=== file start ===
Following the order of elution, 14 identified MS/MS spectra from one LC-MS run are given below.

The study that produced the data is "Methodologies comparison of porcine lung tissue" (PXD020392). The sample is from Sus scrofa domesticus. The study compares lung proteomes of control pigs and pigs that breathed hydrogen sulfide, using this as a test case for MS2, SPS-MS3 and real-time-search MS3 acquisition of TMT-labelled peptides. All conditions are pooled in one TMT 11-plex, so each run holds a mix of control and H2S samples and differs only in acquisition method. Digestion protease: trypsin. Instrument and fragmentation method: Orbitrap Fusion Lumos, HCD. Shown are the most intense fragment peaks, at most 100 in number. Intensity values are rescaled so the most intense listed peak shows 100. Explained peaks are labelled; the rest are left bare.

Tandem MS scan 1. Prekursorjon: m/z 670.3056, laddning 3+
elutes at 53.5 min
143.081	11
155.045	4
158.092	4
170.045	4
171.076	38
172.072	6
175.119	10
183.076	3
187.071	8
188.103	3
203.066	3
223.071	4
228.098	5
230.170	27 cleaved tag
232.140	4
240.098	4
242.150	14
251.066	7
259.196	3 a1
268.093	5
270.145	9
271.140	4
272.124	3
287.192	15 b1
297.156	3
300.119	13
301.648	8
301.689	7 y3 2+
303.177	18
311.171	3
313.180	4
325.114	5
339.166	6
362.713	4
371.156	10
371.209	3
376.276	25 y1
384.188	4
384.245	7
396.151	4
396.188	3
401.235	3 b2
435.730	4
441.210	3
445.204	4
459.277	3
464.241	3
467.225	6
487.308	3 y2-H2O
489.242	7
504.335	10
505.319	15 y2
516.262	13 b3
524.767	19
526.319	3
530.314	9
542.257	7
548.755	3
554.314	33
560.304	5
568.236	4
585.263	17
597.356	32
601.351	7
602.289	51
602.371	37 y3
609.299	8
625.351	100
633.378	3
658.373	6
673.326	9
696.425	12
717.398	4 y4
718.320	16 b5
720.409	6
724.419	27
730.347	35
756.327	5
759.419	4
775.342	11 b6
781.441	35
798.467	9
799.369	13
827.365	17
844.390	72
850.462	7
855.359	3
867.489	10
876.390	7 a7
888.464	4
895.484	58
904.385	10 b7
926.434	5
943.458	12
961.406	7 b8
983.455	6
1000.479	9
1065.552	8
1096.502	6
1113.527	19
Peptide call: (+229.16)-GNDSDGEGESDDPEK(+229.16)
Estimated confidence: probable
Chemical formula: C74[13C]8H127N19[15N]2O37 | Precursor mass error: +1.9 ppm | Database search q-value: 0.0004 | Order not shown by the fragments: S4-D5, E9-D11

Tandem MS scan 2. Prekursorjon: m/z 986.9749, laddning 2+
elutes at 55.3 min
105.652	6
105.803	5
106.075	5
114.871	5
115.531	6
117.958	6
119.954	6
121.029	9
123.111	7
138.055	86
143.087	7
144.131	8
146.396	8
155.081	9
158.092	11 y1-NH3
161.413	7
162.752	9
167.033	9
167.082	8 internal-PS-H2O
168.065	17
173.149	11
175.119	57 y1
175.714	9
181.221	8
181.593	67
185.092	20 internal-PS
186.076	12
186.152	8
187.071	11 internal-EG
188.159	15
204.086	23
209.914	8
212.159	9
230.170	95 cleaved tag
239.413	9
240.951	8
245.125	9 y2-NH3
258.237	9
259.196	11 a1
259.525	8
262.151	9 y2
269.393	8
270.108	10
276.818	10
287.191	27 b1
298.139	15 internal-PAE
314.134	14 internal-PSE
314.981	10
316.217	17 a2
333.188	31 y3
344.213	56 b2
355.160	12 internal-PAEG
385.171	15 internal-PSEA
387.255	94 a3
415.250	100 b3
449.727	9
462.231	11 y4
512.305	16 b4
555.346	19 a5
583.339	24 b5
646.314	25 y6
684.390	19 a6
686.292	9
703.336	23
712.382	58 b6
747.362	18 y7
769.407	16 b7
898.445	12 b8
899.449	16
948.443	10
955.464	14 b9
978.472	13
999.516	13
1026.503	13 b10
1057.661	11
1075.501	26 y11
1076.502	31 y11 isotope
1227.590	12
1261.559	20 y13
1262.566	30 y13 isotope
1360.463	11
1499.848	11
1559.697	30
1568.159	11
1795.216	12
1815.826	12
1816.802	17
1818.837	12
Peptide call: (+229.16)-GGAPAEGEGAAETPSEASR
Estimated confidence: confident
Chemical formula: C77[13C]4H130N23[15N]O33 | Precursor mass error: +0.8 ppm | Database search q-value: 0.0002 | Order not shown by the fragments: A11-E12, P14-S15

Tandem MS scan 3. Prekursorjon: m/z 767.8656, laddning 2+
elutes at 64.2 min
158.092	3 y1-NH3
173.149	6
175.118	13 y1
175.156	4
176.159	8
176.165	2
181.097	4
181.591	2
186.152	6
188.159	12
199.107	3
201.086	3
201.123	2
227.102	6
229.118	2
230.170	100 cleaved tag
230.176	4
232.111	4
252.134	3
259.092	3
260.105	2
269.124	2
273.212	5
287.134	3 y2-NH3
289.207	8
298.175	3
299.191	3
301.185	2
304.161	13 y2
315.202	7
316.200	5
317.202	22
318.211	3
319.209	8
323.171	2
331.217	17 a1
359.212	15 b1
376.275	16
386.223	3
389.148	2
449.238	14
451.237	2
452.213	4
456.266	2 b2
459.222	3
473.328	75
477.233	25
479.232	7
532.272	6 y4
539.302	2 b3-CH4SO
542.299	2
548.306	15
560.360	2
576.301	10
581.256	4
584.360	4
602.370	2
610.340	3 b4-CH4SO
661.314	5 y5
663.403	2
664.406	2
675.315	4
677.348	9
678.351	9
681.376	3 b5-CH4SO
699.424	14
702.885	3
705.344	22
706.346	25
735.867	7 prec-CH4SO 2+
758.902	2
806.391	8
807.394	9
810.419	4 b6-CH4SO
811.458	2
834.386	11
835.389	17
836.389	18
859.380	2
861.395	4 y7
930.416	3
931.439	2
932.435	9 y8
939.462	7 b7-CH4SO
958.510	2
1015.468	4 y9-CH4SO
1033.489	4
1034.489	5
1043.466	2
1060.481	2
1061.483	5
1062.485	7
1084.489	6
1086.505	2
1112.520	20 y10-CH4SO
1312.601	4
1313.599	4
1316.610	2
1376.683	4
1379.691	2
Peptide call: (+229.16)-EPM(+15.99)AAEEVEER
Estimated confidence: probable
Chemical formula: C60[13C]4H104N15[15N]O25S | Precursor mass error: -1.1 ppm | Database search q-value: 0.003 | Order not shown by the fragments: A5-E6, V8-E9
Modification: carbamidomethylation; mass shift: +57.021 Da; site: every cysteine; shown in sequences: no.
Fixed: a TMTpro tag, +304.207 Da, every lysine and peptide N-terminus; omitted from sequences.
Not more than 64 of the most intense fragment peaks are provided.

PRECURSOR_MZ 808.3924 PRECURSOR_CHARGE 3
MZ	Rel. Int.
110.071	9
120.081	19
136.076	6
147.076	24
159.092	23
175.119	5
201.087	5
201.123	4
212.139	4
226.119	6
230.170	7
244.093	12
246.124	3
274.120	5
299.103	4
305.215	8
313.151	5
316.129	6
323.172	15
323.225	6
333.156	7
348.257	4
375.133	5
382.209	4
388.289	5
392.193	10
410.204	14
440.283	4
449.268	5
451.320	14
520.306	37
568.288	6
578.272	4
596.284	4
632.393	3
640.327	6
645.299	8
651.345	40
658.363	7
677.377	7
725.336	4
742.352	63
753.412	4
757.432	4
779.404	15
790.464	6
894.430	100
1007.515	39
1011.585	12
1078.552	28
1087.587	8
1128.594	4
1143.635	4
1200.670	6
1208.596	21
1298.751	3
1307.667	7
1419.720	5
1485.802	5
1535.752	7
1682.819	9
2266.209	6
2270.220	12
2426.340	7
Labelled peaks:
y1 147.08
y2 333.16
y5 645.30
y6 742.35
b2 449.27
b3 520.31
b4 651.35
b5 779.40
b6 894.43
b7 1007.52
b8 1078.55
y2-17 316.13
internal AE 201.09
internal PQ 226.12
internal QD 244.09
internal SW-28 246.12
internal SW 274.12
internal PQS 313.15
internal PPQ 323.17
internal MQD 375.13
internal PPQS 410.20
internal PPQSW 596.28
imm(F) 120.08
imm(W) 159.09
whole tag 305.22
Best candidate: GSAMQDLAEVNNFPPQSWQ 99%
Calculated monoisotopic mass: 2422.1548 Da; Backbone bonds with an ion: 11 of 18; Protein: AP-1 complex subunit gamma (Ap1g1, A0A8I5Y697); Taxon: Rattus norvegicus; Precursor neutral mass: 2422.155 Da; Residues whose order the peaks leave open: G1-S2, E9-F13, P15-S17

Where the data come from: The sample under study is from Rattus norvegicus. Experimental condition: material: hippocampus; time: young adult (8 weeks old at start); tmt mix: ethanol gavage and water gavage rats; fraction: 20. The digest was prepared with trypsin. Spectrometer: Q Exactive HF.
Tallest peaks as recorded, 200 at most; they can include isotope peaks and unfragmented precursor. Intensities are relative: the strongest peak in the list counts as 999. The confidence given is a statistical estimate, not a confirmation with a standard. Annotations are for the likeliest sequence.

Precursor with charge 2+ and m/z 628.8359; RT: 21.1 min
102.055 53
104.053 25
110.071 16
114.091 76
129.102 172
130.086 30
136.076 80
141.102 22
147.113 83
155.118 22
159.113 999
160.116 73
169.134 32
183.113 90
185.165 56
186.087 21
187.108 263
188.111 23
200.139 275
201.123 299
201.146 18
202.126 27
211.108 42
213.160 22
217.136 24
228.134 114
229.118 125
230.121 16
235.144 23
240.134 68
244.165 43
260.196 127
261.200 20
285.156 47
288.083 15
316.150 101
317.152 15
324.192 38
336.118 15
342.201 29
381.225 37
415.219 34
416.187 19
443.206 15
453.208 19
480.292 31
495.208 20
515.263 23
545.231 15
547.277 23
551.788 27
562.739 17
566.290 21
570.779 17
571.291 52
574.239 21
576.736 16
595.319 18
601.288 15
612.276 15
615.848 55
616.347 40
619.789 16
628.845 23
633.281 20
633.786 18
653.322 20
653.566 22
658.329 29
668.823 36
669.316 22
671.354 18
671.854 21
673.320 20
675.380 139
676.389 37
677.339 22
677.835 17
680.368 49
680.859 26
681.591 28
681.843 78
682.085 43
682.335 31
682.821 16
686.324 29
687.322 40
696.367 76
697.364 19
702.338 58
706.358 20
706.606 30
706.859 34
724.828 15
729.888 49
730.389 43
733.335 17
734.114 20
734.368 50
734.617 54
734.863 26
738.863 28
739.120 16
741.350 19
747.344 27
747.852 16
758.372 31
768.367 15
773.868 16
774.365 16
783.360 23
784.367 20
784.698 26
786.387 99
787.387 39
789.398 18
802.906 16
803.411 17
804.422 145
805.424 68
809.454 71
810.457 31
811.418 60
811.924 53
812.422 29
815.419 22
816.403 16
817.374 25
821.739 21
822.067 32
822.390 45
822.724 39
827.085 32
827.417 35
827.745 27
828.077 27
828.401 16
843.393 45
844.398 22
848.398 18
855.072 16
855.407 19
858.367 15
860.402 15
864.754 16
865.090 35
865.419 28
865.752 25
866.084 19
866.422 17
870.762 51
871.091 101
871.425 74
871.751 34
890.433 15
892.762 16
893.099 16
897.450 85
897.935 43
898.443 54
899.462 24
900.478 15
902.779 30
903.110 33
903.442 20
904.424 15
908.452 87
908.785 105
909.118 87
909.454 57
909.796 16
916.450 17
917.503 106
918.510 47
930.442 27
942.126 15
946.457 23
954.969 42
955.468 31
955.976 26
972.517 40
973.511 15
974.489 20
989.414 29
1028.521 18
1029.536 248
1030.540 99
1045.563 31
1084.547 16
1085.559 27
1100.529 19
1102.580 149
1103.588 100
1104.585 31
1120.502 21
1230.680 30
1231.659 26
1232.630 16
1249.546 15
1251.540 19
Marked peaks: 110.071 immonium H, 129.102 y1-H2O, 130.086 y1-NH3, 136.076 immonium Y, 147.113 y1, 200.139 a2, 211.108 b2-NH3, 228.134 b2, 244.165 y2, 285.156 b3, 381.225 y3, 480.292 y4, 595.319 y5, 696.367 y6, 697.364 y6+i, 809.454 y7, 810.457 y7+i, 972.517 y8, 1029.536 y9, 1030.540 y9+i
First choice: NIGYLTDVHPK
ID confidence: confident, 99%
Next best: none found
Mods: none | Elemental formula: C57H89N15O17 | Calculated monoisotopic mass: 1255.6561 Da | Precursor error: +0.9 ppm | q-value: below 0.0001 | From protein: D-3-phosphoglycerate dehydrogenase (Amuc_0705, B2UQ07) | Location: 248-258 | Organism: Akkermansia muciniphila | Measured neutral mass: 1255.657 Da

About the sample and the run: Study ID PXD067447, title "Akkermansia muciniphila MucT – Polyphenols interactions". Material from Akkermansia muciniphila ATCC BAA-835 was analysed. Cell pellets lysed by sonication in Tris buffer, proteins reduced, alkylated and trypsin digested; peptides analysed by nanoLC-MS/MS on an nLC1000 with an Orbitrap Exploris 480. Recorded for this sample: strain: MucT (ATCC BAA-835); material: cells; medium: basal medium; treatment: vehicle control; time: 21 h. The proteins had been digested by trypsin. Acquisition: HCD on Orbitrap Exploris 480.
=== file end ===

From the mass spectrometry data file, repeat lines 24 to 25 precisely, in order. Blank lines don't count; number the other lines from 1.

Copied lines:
268.093	5
270.145	9